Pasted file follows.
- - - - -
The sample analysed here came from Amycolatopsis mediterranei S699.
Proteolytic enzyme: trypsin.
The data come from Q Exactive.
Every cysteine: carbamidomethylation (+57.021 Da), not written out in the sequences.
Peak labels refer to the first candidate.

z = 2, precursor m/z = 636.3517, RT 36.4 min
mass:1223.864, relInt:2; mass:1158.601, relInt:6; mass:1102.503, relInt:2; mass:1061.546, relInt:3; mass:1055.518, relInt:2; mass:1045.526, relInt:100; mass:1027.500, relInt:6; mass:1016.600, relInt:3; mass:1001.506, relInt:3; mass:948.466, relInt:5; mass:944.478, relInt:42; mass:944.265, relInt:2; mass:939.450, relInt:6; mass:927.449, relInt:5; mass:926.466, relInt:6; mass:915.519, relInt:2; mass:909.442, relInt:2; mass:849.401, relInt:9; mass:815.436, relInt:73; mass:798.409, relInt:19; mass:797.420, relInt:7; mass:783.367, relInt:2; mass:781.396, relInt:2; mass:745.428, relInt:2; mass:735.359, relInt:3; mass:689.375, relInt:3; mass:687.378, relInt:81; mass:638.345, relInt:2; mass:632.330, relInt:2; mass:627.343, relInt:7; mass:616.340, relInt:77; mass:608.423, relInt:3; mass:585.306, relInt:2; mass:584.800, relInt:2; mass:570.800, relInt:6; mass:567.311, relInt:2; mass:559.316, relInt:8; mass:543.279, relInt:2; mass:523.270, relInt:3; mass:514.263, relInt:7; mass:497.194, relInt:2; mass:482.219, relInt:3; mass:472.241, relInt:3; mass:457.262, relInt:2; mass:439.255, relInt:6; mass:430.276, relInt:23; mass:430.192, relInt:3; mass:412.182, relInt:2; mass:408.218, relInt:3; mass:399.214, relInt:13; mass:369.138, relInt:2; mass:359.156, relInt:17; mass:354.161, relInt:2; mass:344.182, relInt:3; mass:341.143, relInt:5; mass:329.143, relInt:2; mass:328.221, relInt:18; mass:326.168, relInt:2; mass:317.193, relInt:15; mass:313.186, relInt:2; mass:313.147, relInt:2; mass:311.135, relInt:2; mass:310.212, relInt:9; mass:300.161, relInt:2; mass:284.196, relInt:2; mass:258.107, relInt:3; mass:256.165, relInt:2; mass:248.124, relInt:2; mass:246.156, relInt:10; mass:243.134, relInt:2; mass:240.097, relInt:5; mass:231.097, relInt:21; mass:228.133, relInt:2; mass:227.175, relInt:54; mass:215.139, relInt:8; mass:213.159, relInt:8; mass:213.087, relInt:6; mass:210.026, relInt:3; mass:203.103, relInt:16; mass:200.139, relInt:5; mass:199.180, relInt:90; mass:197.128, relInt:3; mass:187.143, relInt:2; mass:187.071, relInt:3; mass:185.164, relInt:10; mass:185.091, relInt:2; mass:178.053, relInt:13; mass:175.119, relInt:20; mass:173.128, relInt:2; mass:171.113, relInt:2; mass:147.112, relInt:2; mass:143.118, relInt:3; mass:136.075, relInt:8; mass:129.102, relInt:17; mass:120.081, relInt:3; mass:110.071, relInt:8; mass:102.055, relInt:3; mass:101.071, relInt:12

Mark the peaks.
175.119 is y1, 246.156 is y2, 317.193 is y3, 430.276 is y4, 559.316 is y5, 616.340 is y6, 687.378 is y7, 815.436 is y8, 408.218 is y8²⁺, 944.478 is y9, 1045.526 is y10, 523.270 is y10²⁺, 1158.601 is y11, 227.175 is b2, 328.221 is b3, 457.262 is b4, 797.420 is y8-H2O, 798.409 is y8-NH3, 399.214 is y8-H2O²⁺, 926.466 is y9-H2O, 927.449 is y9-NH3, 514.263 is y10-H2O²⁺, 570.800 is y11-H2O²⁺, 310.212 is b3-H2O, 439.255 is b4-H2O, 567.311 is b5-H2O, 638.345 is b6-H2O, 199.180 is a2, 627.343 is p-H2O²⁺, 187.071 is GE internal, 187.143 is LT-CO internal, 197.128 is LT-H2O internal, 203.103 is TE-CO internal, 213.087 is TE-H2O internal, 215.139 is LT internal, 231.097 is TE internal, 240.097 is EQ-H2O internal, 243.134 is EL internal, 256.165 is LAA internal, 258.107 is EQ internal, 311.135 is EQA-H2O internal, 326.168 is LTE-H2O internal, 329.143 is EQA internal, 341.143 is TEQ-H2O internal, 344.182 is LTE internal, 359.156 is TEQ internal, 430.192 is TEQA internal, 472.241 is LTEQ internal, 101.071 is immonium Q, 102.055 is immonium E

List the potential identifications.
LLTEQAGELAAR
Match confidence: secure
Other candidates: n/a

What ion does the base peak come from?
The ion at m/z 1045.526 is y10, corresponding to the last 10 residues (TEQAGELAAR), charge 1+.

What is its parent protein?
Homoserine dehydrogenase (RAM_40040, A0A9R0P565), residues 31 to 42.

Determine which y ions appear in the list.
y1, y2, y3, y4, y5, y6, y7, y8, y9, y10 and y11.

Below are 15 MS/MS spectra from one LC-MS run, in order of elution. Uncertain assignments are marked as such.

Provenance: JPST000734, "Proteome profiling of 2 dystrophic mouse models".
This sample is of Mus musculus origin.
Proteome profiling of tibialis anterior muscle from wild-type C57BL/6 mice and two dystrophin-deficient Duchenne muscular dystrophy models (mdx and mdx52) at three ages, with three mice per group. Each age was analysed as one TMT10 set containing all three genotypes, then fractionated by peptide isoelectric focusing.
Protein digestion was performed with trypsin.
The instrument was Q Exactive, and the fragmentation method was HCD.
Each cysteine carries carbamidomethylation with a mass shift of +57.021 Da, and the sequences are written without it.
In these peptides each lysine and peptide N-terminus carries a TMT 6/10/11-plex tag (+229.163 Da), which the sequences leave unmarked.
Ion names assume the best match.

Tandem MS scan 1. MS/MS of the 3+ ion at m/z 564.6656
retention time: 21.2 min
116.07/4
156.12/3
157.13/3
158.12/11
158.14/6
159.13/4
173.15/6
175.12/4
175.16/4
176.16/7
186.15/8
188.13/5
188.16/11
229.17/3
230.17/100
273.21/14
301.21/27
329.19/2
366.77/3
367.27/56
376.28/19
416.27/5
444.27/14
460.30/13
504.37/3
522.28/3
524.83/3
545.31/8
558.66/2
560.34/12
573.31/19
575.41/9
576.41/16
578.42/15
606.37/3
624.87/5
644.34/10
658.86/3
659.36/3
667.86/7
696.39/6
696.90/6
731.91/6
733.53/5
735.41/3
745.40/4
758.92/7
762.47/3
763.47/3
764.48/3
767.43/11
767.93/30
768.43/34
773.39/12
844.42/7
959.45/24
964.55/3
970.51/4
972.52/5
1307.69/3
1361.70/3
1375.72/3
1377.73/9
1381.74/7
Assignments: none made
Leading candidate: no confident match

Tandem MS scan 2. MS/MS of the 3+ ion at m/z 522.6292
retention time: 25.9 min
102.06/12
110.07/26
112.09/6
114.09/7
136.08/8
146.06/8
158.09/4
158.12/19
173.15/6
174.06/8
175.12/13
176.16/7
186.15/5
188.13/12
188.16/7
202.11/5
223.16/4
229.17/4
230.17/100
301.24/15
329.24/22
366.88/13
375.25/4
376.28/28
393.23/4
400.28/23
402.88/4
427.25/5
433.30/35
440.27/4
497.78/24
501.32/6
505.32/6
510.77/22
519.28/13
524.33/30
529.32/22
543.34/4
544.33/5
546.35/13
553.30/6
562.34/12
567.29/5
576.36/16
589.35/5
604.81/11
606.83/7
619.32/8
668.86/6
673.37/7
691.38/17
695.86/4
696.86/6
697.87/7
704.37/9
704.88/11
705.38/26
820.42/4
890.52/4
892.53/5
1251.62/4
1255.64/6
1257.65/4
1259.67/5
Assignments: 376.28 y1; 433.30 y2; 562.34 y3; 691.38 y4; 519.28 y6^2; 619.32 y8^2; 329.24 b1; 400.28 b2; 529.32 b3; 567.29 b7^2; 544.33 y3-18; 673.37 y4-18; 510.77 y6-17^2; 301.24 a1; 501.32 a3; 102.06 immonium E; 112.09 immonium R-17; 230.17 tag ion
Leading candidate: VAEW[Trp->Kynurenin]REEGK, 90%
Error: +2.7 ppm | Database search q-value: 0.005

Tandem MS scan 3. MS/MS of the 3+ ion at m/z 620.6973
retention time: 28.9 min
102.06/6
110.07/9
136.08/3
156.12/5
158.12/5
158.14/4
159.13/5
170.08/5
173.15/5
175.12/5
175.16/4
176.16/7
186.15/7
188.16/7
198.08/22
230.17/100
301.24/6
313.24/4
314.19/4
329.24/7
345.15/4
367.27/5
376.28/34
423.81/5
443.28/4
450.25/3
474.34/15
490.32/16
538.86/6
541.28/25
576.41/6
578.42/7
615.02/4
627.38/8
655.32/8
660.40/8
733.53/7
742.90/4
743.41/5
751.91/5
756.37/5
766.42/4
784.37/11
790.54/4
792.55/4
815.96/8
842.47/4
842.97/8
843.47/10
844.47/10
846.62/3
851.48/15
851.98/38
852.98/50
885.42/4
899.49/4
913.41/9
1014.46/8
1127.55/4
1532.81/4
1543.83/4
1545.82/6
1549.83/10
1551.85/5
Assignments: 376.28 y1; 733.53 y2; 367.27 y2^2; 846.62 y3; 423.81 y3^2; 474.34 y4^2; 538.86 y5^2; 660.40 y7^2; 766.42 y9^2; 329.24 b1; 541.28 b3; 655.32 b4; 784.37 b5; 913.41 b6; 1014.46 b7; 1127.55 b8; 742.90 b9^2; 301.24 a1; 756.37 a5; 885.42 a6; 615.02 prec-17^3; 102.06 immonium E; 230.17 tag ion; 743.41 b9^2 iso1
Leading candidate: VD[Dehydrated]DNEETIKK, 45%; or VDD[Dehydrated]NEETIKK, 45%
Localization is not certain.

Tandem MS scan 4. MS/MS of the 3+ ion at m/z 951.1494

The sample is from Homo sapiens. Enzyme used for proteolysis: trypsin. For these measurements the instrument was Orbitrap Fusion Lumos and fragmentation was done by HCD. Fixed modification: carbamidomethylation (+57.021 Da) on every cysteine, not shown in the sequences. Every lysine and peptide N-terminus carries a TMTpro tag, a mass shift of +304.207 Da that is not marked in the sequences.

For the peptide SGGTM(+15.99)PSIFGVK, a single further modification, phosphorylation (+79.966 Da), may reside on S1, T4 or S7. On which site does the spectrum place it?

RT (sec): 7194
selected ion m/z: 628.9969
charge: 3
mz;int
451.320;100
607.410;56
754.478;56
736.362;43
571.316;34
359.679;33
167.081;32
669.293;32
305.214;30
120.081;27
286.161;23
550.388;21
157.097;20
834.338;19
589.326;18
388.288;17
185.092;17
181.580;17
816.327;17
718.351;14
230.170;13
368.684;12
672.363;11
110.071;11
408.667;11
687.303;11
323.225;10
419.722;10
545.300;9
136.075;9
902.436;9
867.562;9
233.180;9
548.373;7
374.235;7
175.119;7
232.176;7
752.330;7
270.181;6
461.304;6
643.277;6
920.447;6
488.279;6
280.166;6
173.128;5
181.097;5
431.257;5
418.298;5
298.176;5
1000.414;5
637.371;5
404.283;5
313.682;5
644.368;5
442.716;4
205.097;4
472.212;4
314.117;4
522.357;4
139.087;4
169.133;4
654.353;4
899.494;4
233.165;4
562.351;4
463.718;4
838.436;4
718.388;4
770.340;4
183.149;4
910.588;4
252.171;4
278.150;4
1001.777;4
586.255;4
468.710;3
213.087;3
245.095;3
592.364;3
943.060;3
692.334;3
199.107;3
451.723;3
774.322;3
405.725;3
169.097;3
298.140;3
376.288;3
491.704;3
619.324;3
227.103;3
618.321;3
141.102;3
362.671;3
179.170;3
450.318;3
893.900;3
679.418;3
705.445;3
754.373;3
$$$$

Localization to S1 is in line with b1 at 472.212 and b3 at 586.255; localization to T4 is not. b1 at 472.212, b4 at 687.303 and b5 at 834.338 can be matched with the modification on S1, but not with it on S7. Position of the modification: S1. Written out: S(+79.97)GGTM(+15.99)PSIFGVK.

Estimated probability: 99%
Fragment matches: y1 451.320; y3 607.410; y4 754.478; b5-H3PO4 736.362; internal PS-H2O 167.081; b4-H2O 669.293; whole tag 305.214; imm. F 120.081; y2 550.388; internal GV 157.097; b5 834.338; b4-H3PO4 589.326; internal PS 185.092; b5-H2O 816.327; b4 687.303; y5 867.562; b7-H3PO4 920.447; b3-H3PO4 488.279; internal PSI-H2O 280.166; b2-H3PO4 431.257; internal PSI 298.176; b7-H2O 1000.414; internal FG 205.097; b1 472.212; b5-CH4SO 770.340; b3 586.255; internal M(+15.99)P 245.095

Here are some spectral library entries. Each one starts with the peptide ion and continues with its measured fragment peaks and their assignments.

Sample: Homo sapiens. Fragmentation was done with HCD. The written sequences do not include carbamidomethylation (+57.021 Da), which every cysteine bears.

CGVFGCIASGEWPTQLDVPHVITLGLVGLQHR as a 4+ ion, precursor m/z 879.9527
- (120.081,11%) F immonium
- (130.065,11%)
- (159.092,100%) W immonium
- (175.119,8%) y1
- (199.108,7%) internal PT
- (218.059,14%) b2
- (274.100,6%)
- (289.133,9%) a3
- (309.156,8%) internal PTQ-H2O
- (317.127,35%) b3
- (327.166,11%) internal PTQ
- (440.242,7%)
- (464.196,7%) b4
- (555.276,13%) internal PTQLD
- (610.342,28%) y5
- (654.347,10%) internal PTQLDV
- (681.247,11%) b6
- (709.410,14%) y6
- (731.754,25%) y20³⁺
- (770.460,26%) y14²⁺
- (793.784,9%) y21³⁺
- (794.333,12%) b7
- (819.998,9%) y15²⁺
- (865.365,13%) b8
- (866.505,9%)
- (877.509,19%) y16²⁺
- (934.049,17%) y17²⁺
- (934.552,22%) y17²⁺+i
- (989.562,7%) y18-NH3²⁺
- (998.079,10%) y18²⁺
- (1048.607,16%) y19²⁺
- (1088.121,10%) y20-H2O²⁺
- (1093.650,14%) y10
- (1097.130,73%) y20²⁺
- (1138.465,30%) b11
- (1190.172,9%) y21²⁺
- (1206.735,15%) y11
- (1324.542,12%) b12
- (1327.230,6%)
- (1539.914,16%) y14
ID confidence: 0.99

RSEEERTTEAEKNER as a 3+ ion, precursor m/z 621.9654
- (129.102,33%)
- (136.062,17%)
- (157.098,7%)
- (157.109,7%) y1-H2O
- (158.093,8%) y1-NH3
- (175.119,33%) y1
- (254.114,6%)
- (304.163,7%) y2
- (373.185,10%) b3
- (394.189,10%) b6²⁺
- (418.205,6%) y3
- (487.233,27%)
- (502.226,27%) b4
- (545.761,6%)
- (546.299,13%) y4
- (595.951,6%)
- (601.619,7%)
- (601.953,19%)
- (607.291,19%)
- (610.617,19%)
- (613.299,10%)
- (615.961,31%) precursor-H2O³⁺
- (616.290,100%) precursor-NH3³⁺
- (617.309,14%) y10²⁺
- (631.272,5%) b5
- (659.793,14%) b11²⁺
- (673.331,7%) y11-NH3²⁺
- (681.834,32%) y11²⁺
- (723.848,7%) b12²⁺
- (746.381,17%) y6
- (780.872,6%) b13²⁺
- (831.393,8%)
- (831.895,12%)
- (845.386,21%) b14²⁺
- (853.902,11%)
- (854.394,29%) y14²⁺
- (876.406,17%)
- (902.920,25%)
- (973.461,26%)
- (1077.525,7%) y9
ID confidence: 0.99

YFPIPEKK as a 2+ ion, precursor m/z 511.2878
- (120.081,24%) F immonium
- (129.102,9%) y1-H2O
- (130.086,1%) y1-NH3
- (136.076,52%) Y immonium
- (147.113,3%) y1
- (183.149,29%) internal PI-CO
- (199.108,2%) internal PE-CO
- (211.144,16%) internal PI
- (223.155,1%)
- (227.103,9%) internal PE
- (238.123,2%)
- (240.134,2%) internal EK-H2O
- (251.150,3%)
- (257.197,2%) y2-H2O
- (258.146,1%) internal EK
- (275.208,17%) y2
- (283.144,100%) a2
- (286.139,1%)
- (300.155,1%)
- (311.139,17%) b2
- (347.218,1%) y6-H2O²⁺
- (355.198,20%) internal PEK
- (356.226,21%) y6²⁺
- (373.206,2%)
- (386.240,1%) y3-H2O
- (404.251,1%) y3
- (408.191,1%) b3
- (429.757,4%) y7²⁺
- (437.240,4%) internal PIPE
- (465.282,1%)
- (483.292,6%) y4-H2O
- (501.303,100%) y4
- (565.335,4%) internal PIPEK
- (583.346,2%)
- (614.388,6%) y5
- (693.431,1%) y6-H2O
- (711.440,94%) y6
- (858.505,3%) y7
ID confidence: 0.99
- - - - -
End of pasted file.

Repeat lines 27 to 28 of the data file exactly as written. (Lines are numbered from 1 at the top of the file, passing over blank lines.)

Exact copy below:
In these peptides each lysine and peptide N-terminus carries a TMT 6/10/11-plex tag (+229.163 Da), which the sequences leave unmarked.
Ion names assume the best match.